When the Black-footed Ferret Conservation Center and the City of Fort Collins reintroduced the once-thought-extinct black-footed ferret to the high-plains prairie of Soapstone Natural Area in September 2014, all involved knew it would be a difficult task.
Sixty-two black-footed ferrets have been released in the past two years, according to Daylan Figgs, natural areas senior environmental planner. But only eight or 10 of them currently survive, according to John Hughes, wildlife biologist at the center.
The ferret depends on prairie dogs for food, and colonies of prairie dogs are susceptible to sylvatic plague, as are their ferret predators. (Sylvatic plague is the same flea-transmitted bacterium that wiped out 25 percent of Europe’s population in the 14th century). Hughes hopes additional distribution of oral plague-vaccine baits later this year will protect the prairie dog and ferret populations from the disease and help them to expand. But if that doesn’t work, more exotic tools may soon be used to help restore ferrets and other endangered species to their niches in the living world.
In the February issue of the North Forty News (http://www.northfortynews.com/crisprcas9-the-geneticists-word-processor/), I discussed the potential power of a new gene-editing tool called CRISPR/Cas9. Swiped from the genetic tool kit of bacteria, this RNA/protein combination allows geneticists to snip out and paste in segments of genetic code with great accuracy in a fraction of the time it used to take. When biologists do this editing in the germ cells of organisms — their eggs and sperm — the changes become permanent and can be passed from generation to generation. CRISPR/Cas9 technology figures strongly in potential plans to help ferret populations in two ways: protect them from plague and increase their genetic diversity so that they will become more resistant and adaptable when facing other threats in their environment.
The first way to help is rather straightforward, though not necessarily easy. Vaccination gives plague immunity to ferrets (and prairie dogs) by inducing them to produce antibodies that fight any future invasions by plague bacteria. If biologists can pinpoint stretches of DNA code for these antibodies, they can duplicate these segments and edit them into the DNA of ferret germ cells to produce resistance in future generations. Kevin Esvelt, an assistant professor at the MIT Media Lab, who helped develop some of the CRISPR technology, proposed this idea. A similar application of the process could help eradicate Lyme disease in humans, which is caused by bacteria transmitted by ticks.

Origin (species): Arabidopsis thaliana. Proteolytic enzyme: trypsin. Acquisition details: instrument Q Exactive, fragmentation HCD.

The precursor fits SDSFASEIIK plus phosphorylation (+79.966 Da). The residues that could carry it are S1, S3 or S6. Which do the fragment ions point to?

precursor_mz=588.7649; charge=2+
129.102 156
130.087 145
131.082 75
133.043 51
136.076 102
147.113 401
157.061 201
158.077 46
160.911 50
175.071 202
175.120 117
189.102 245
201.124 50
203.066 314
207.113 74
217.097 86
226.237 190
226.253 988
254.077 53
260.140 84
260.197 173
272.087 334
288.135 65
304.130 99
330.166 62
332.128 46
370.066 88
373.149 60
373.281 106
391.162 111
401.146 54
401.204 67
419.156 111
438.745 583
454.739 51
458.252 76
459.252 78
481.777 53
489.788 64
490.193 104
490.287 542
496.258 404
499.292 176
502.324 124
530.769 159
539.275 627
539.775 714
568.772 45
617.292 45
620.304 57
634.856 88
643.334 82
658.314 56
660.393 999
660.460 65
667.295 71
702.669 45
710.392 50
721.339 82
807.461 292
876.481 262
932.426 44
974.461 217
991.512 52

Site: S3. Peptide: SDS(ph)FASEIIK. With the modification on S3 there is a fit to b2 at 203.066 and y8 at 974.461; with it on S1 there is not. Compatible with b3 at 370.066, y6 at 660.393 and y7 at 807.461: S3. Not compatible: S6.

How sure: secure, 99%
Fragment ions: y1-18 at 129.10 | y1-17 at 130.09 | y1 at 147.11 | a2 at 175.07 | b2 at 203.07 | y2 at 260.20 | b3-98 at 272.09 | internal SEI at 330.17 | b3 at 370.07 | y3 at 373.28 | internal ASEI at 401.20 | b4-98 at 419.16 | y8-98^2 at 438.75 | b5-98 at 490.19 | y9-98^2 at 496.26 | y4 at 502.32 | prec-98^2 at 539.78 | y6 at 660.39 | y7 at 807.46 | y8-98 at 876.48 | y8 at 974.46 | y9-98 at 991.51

The second way to help has a more science-fiction feel and involves an organization that wants us to transform the way we think about time, nature and the living world: Revive and Restore, a division of the Long Now Foundation. On their website (reviverestore.org) they describe their mission “to enhance biodiversity through the genetic rescue of endangered and extinct species.” They specifically list black-footed ferrets as a rescue candidate. Julie Lyke, deputy recovery coordinator at the Black-footed Ferret Conservation Center, says they have had discussions with the group, but no formal proposals have been made.
All the black-footed ferrets alive today are descended from just seven individuals that have survived episodes of canine distemper and plague since 1981, when a ranch dog named Shep helped discover a relic population of black-footed ferrets near Meeteese, Wyo. (http://www.northfortynews.com/the-black-footed-ferret-flagship-species-for-the-prairie-ecosystem/) This small founder population makes for low genetic diversity and limits the animals’ response to disease and other problems.
Revive and Restore points out that the DNA of an older, more diverse population exists in the remains of ferrets from 30 years ago that now are stored in the San Diego Frozen Zoo (http://institute.sandiegozoo.org/resources/frozen-zoo%C2%AE). They propose using that DNA to increase the genetic diversity of the existing black-footed ferret population, whose family pedigree is known in exquisite detail because of the work done at the BFF Conservation Center. In practice, knowing just how to enrich a population’s genetic diversity and to what extent becomes a difficult project and one subject to some debate.
Revive and Restore is described as a “nonprofit project within a 501(c)(3) public charity, The Long Now Foundation, which ‘fosters long-term responsibility.’” (http://longnow.org) The foundation proposes that as a society and a civilization we think too much in the short term — a trend that “might be coming from the acceleration of technology, the short-horizon perspective of market-driven economics, the next-election perspectives of democracies, or the distractions of personal multi-tasking.” To counter that trend — to help change the way people think about long-term human goals — the foundation is now building a clock in the Sierra Diablo range of West Texas, near the town of Van Horn, that will tick once a year, bong once a century, and be precise to an accuracy of one day in 20,000 years.
The idea is to create a monument and a library of information that, in the short term, would provide a project and a destination forcing people to think about our legacy as a species, with the hope that we would collectively change the scope of our visions and aspirations — aspirations like restoring species whose contribution to the living world has been lost to a large extent because of short-sighted actions we took in the past.
Restoring black-footed ferrets to help reestablish the health of prairies that once dominated 25 percent of North America thus becomes one part of much larger projects that we are free to conceive — if we can successfully raise our eyes from our portable devices long enough to get a better view of the future in which we want our great-great-great grandchildren to live.